"Fine. You make a list, and I'll get to work." Doug got up and went inside to pack, leaving her alone. Once again, her eyes took in the view before her and she sighed wondrously at all that had happened within the span of a day.
They boarded the plane with plenty of time to spare and as they took off, he took her hand, speaking confidentially to her.
"You know, we've never flown anywhere together. When the girls are older, we should get away somewhere."
"You're right," she concurred, "we haven't. I'm lucky I was able to fly out here. If I hadn't weaned them, I'd never have been able to get away by myself."
"How are they doing on formula?"
"Good now. Tess had a fit at first." Carol looked at him sideways. "Does it bother you that I weaned them? Do you disapprove?"
"Disapprove? No," he insisted.
"But as a pediatrician, what do you think?" she pressed him, fully knowing his stance on the matter.
"Well, as a pediatrician, I think breastfeeding is the best thing for their first year. As a father, I trust that you thought about it and did what was best for all of you. I don't mind, Carol," he reassured her. "I can't imagine how exhausting it must have been."
Carol exhaled loudly. "I guess I just worry."
"That's your job, Carol. You're their mother, you have to worry," he chuckled, squeezing her hand.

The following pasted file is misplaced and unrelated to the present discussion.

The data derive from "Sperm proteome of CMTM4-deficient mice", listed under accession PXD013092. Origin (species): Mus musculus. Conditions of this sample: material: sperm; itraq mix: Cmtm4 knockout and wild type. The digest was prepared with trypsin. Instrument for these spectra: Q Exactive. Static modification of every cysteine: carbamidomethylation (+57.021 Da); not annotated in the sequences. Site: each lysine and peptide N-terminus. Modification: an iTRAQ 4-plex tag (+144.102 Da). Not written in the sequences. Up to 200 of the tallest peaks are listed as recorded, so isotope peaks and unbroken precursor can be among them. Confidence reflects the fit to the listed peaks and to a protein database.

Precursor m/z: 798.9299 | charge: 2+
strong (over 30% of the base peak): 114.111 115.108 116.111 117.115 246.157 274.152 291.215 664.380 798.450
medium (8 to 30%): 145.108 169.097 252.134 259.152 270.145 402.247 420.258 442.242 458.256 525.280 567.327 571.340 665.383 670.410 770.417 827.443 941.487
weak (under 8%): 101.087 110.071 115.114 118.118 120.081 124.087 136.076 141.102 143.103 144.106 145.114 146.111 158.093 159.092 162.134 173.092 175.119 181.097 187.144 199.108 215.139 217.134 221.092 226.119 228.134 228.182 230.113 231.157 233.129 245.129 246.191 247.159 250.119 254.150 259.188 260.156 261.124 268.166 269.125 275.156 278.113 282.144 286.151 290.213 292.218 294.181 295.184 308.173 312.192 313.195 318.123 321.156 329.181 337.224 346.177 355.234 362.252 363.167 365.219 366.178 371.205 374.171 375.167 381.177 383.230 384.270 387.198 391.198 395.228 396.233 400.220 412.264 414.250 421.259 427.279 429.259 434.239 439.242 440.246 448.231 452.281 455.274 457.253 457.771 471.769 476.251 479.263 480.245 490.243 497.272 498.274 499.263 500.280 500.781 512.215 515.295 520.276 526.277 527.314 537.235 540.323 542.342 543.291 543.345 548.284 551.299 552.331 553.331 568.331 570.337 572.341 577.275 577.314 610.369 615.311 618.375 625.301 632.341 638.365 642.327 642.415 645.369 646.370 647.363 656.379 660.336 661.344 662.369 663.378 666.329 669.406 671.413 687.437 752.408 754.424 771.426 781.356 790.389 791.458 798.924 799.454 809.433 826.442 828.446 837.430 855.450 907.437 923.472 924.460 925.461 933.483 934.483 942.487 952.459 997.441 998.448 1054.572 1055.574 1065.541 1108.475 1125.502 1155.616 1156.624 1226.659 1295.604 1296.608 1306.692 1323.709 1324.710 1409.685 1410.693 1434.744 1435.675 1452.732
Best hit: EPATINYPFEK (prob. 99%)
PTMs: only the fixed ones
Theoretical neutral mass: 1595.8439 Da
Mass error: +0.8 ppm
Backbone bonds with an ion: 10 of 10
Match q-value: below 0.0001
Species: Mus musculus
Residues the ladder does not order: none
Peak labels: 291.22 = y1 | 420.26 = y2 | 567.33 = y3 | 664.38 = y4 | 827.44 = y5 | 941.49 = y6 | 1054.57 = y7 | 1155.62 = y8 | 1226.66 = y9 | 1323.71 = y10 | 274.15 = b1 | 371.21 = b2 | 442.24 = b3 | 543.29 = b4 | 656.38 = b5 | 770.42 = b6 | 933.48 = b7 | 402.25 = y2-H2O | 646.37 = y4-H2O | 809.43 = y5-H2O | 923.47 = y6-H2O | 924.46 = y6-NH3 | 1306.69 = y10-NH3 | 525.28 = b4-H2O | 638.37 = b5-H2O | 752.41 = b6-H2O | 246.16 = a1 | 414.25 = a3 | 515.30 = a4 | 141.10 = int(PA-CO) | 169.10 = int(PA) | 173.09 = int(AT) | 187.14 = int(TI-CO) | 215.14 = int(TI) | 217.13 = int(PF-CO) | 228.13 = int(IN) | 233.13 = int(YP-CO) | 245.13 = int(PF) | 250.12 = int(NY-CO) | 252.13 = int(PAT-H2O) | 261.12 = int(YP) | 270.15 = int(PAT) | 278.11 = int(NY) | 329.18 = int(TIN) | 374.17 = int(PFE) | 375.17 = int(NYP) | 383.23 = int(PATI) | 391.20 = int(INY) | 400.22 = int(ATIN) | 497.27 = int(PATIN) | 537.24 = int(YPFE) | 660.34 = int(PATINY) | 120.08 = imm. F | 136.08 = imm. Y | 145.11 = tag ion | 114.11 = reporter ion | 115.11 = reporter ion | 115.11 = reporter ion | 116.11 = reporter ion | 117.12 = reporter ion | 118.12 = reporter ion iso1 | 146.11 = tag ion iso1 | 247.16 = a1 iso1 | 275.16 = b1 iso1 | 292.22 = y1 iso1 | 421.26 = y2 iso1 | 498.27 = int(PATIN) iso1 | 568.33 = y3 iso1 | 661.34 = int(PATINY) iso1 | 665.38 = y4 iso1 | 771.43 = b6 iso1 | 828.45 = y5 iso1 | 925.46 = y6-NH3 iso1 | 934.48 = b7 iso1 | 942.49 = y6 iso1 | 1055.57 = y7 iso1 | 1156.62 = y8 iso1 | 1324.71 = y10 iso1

"Yeah. I was just thinking...thinking about us both being on the same plane."
Doug looked confused.
"I mean," she explained, "the thought just occurred to me. About the girls, what would happen if-if something happened to us? Who would take care of them, Doug?"
He thought about it for a moment. "I dunno. One of your sisters, maybe. Your mom, my mom...they're too old for any long-term commitment like that."
"I never worried about it before. I mean, I knew you were there. I knew that if something happened to me, you'd be able to take care of them. Here we are, together, and for the first time, I'm thinking of it." Carol shook her head, trying to rid herself of the negativity. "Oh, I'm just being overprotective," she decided.
"You think *you're* being overprotective? Wait until they're old enough to date," Doug chuckled, settling back into his seat.
Carol smiled, laying her head near his, looking up with a sassy expression. "And when will that be?"